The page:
Case text (Anonymised)
Journal A published a review paper. About a year later, the author of a paper published in 1997 in Journal B wrote to say that he had come across the paper in Journal A during a literature search. He pointed out that parts of this paper were virtually identical with his paper in Journal B. Although the author of the article in Journal A had made one reference to his article, this was only to one specific point and the nearly identical sections had not been referenced. The editor of Journal A wrote to the author asking for an explanation. The author of the paper in Journal B works in a faculty of law. He discussed the two papers with colleagues who agreed that this was a violation of authorship and perhaps even copyright. He wanted to know how the journal intended to remedy the situation.
_ The author was somewhat naïve in using a fictitious letter to start his article, but it was not necessary to declare that it was a device. _ It highlights the problem of mistaking notes taken from published material as the author’s own. _ Contact the institution of the author of Journal A. _ An independent assessment should made. If there are substantive findings, the journal should report this.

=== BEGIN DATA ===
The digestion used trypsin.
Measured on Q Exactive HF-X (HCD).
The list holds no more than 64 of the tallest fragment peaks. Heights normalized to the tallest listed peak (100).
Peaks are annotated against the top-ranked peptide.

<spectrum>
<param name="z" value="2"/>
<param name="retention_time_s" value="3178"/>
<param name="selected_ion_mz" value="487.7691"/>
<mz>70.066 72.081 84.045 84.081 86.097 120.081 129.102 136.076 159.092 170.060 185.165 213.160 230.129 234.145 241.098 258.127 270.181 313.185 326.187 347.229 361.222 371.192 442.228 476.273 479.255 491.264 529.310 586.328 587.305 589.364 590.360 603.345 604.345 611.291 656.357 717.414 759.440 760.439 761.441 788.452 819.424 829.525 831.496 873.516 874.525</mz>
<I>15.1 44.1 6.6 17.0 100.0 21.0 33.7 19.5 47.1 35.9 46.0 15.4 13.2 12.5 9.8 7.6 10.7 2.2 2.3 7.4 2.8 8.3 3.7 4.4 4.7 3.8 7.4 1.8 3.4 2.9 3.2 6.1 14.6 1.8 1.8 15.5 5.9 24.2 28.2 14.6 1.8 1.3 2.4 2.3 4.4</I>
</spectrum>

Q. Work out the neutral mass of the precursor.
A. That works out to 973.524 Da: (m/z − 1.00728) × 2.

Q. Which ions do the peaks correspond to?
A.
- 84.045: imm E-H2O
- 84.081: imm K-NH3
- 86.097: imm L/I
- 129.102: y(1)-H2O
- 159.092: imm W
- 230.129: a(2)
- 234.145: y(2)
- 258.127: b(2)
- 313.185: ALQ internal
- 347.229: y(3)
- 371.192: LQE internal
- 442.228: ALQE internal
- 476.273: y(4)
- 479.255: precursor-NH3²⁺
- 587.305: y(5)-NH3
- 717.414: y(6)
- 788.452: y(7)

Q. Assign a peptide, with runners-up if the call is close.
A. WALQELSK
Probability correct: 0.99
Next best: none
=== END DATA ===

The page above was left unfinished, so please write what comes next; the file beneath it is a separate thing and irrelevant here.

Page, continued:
The author apologised, and said that no deliberate attempt to plagiarise had been made, but the editor of Journal A contacted the author’s institution. A careful review was undertaken, concluding in the end that there was no intentional plagiarism. The editor, with consent of all parties, sent this to the author and the complainant, explaining that the journal did not intend to take any further action. Nothing further has been heard from the complainant.
The editor had asked the author’s institution to conduct an investigation into the issue. The editor felt that the institution’s investigation had been even handed and thorough. The aggrieved party has written back and made several points: (i) He felt that it was inappropriate to rely on an employer to make a final recommendation. i(ii) The COPE guidelines do not include rules for review articles. (iii) The COPE guidelines do not differentiate between “conscious” and “unconscious plagiarism.” The editor indicated that although the employer had made a recommendation, she alone made the final decision, which was based on her own judgement, and not that of the employers. Many of the passages highlighted by the aggrieved author were ideas and concepts that had been published by several different authors and were not the sole provenance of that author. Although it is true that employers may have vested interests, this does not necessarily mean they are corrupt. The notion of conscious plagiarism implies that the plagiarism is intentional; unconscious plagiarism is unintentional. It is the former that attracts sanction, and the intention must be proven. The point of requesting an internal investigation is to provide the editor with the facts so that s/he may then make a judgement, and that there are no alternative mechanisms. The editor would write back to the aggrieved party detailing COPE’s discussion, stating that from the journal’s point of view, the case was closed.